[ANALYSIS] Don't mess with the military
The trigger-happy civilians in the Duterte administration blinked in their standoff with the Philippines’ most media-savvy mutineer. What happened in the last 5 days illustrates their shallow understanding of military culture and processes, shows their utilitarian mindset toward the armed forces, and unmasks – yet again – a disturbing norm in the bureaucracy: sloppy work.
President Duterte signed Proclamation 572 on August 31, but it was published only last September 4 in the government-friendly Manila Times while Duterte and his security top guns were in Israel. The order voids, ab initio, the amnesty granted in 2011 to Senator Antonio Trillanes IV by the previous Aquino administration.
This might be the first of its kind in recent Philippine history that amnesty has been taken back by a president.
Amnesty is a tool of governments to settle conflicts and rebellions that are caused by legitimate grievances. It erases, obliterates from memory past political offenses. Cory Aquino, Fidel Ramos, Joseph Estrada (even in his short-lived presidency), Gloria Arroyo, and Noynoy Aquino had granted amnesties to various shades of rebels – communists, Muslims, soldiers. (LIST: Who's been granted amnesty?)
In the Philippine military, thousands have benefited from it, such as Armed Forces chief of staff General Charlie Galvez and his academy batch mate, Army chief Lieutenant General Rolando Bautista.
Many amnestied soldiers were involved in bloody coup attempts that killed hundreds of troops and civilians. In contrast, the 2003 Oakwood Mutiny and the Manila Peninsula siege in 2007 led by Trillanes have even been derided as merely marathon press conferences, not mutinies – as the young turks did not fire a single shot or attack any camp in these incidents.
Following Duterte’s order, the government sang one tune on Tuesday: because the charges against Trillanes, the soldier, have been resurrected, naturally the institution that he had wronged – the armed forces – now has automatic jurisdiction over him.
Return to barracks
It is a line propagated not by military lawyers (in which case they probably would have been forgiven) but by those whom our top universities have produced and who are supposed to know by heart not only the Constitution but the essence of civilian supremacy over the military.
Solicitor Jose Calida, Justice Secretary Menardo Guevarra, presidential legal counsel Salvador Panelo, presidential spokesman Harry Roque – all lawyers – said one thing: the military now can try Trillanes in its own court and revert him to his old status as a Navy officer.
Not only that. Since civlian courts are slow to respond, the military can muscle its way through the Senate, where Trillanes is holed up, and arrest him without a warrant. (READ: DOJ to seek warrant vs Trillanes in another court but 'court martial faster')
This is an insult to any military officer worth his salt, because he knows how inane it is.
It defies logic, makes a mockery of military rules, and destabilizes long-standing norms and practices in the armed forces. Worse, it unnecessarily creates a battle zone that is not even there in the first place.
Taking the cue from these learned lawyers, however, defense department spokesman Arsenio Andolong (a civilian, incidentally) boasted on Tuesday that Camp Aguinaldo has, in fact, already spruced up the detention cell of Trillanes at the custodial center.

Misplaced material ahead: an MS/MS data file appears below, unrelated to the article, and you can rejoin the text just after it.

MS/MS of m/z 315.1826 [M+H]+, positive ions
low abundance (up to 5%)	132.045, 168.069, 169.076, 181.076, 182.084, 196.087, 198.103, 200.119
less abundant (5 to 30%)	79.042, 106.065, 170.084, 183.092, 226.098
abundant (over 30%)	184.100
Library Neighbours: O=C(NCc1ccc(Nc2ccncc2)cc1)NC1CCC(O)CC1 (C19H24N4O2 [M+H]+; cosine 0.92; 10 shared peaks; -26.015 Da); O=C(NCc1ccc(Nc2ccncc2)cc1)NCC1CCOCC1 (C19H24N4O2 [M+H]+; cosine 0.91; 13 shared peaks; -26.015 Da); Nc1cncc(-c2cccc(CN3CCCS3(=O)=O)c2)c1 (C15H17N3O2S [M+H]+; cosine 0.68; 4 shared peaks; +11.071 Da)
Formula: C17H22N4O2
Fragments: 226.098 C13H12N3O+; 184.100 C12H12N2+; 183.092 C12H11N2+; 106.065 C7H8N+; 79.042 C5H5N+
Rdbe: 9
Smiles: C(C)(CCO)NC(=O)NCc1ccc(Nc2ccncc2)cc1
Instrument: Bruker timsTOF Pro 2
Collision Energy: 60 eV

Then Andolong proceeded with his “yessir!” logic: the military has deployed its military police and legal officers to the Senate to “acquire custody [of Trillanes] for the purpose of returning him to military control and for the purpose of him facing a court martial.”
This return-to-barracks scenario for a senator is wrong on 6 counts:
First, the basis of the proclamation makes the military look stupid and inefficient. It may not be winning its intermittent wars with state enemies, but the military wins big in one thing: record-keeping. The meticulous, painstaking, annoying kind of record-keeping. You only have to enter a military camp through a military-police guard house to know what I mean.
Yet, Calida chose to call up just one obscure office in Camp Aguinaldo to get a certification on the non-existence of Trillanes’ amnesty application: the Discipline, Law and Order Division, which is under the Office of the deputy chief of staff for personnel, or J1.
On August 30, division head Lieutenant Colonel Thea Joan Andrade issued a certification that said (as partially quoted in the Duterte proclamation) “there is no available copy of his application for amnesty in the records.”
There's no available document to show, either, that it was Calida who sought for that certification. So how did the public know about it? The military spokesman, Colonel Edgard Arevalo, volunteered that information on the day the news broke on Trillanes.
Read between the lines, Mr SolGen: the military is pinning you down for this fiasco.
Without any further legwork, the government then used Andrade’s certification to make Duterte sign the proclamation a day after, that declared Trillianes “did not file” his amnesty application.
This smacks not only of lack of due diligence but malice. The military keeps a record of everything about a soldier: family, properties, assignments, awards, medals, conferences, schooling, combat hours, punishment, resignation, retirement, amnesty application, amnesty approval, dishonorable discharge, death, heirs.
The Office of the Adjutant General at Camp Aguinaldo, for example, has all this. So of course Camp Aguinaldo has records of Trillanes’ amnesty application. And the military knows that.